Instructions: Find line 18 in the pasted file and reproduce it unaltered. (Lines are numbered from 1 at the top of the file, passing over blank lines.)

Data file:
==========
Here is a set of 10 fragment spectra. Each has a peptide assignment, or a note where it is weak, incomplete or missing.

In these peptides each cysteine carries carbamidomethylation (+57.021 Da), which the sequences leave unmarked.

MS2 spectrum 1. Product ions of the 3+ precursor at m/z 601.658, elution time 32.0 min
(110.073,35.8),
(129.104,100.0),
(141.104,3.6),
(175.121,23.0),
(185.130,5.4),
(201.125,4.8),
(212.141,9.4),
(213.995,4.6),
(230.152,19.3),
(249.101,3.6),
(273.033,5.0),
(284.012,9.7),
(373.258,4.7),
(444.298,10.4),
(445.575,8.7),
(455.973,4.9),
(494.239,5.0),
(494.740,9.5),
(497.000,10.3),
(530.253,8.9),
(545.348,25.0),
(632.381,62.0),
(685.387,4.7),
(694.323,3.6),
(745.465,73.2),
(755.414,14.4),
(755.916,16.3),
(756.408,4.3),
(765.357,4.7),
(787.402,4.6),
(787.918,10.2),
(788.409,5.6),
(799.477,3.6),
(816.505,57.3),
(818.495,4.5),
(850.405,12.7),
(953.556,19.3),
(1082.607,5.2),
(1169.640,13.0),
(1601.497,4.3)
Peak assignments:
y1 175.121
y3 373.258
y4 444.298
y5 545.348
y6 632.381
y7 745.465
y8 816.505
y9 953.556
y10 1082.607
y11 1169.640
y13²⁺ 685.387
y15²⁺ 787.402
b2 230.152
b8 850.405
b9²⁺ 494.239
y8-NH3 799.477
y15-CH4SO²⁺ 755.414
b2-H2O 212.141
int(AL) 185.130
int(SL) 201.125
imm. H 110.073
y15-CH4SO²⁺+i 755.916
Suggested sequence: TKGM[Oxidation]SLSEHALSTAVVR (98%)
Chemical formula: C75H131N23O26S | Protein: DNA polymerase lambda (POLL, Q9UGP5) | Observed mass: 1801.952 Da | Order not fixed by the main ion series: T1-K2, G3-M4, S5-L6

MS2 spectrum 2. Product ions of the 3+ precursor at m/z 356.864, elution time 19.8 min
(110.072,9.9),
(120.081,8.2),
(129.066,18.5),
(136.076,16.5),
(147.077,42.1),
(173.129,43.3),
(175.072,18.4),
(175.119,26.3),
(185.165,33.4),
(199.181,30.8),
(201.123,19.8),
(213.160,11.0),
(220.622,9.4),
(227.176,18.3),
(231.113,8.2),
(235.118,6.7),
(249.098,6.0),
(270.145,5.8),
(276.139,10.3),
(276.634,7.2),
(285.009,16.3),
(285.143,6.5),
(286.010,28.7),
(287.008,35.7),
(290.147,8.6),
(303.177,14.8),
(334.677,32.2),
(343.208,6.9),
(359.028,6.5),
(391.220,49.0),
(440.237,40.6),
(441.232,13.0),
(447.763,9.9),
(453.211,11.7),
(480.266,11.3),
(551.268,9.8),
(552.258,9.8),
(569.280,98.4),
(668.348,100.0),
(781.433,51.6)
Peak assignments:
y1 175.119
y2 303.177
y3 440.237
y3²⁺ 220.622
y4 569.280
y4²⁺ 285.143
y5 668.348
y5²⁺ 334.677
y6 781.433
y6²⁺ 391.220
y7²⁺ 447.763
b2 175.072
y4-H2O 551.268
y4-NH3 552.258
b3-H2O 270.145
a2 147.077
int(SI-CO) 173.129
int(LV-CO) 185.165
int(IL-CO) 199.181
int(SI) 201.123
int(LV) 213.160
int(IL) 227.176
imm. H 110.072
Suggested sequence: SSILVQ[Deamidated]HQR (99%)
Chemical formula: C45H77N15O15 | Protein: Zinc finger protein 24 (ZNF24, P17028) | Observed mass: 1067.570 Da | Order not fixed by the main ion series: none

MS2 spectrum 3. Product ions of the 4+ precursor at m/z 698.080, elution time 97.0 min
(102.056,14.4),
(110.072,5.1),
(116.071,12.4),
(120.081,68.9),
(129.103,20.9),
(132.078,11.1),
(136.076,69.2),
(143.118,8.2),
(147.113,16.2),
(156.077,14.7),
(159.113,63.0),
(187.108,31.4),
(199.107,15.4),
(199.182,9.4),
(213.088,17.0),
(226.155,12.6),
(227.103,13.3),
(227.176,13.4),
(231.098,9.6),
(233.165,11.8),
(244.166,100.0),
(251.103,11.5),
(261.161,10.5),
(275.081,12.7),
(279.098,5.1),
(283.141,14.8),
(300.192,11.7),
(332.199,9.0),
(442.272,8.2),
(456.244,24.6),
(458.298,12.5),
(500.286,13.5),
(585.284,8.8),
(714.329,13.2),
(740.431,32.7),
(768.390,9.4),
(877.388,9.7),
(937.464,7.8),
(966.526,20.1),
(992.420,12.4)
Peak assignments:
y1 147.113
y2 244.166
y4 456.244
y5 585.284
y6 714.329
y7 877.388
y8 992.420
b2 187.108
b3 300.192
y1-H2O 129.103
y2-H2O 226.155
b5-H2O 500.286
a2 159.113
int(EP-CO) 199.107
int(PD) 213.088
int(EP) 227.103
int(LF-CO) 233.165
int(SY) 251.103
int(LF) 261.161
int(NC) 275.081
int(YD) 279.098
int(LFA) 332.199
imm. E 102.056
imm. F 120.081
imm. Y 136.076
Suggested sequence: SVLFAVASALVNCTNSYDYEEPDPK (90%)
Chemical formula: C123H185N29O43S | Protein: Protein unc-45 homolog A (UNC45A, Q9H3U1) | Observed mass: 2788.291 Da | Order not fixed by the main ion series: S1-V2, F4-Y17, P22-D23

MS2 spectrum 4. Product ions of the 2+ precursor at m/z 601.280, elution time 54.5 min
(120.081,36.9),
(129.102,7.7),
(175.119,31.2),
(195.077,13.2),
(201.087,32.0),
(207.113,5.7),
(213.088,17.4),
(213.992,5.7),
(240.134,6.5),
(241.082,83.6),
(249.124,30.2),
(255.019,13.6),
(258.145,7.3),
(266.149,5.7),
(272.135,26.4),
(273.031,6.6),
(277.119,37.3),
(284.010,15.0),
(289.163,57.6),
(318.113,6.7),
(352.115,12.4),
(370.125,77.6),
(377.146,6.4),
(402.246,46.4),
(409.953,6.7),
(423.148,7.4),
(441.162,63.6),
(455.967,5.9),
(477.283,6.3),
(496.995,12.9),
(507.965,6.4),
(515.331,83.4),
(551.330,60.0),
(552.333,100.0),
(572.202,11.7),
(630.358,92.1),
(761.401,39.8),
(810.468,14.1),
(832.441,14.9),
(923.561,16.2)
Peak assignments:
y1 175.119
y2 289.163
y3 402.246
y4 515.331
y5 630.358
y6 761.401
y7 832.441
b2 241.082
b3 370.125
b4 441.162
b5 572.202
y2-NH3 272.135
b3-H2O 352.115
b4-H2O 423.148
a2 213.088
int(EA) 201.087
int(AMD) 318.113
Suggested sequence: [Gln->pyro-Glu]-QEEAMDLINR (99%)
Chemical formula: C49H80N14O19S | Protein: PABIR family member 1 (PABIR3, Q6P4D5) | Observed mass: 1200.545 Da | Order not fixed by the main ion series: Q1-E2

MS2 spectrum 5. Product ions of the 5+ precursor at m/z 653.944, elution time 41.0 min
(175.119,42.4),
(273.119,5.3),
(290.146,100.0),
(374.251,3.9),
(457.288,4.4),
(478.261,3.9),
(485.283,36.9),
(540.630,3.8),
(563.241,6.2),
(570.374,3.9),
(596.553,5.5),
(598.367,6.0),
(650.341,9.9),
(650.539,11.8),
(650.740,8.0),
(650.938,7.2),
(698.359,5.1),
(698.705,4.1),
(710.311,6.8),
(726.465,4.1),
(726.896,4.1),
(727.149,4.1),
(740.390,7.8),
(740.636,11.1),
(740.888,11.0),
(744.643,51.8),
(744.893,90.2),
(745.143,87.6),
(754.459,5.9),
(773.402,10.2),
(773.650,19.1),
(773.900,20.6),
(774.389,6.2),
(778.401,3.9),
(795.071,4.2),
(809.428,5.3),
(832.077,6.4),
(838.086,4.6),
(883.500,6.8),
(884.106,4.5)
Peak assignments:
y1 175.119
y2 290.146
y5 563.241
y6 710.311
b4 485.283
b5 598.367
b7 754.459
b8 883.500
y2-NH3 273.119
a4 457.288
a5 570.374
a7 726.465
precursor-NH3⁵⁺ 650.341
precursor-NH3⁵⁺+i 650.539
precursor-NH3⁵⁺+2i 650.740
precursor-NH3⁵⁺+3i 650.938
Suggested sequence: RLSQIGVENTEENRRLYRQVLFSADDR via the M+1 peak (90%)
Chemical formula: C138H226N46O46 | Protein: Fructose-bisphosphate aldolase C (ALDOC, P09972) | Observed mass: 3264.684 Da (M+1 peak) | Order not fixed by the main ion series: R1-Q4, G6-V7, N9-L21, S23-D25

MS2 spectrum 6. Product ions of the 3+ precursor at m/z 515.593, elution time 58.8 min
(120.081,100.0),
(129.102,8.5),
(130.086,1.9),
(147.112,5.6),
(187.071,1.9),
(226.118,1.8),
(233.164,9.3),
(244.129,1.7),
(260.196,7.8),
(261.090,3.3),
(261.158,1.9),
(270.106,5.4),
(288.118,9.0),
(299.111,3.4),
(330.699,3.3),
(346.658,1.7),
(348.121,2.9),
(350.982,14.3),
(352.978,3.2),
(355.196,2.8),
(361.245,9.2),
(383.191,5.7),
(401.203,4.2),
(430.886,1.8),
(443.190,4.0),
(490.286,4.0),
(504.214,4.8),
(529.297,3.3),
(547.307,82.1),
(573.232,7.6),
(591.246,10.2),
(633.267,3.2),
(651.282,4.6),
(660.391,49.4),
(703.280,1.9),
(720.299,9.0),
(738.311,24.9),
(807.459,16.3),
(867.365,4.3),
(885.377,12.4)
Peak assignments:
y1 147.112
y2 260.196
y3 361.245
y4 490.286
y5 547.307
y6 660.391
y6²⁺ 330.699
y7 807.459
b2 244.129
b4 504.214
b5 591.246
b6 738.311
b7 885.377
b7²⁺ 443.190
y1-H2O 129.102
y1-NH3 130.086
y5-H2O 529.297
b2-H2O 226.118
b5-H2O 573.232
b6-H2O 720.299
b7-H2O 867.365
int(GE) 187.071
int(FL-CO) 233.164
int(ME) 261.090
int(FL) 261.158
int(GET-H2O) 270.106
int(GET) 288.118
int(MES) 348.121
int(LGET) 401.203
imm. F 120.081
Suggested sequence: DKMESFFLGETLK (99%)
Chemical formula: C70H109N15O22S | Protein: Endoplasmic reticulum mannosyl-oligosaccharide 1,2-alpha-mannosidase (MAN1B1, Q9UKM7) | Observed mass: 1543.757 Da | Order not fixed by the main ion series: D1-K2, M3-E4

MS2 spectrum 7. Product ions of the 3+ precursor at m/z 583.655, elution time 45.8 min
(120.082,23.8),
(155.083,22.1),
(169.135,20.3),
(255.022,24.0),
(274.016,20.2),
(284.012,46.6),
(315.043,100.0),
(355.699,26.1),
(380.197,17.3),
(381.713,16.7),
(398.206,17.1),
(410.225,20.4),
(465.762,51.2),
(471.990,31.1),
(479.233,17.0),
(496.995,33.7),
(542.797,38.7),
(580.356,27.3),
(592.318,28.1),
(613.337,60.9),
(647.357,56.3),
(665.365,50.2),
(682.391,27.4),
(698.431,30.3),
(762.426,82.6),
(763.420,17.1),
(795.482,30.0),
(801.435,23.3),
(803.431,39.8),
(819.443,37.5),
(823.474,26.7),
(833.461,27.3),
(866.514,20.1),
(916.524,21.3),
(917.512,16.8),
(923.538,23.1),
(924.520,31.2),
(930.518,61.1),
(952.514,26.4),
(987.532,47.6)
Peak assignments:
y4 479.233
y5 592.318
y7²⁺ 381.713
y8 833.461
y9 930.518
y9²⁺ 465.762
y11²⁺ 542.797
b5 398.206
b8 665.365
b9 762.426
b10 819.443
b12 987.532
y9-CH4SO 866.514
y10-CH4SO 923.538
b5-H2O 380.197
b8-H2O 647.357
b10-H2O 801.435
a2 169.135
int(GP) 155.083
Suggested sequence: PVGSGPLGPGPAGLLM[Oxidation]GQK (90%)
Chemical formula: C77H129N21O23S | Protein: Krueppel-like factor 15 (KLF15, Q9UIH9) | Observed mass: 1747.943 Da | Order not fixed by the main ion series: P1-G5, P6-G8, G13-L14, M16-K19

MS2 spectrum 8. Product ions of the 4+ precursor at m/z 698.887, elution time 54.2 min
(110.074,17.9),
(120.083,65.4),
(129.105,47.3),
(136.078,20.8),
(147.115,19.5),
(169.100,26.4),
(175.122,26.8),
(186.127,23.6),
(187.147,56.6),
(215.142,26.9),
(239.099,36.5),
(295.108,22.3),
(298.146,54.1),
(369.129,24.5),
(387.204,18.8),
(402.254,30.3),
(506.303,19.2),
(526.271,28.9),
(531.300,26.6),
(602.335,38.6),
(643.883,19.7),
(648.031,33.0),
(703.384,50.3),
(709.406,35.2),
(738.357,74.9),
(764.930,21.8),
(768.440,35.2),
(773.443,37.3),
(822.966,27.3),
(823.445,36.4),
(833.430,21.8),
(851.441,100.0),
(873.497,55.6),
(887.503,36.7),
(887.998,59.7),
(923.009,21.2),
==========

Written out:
(445.575,8.7),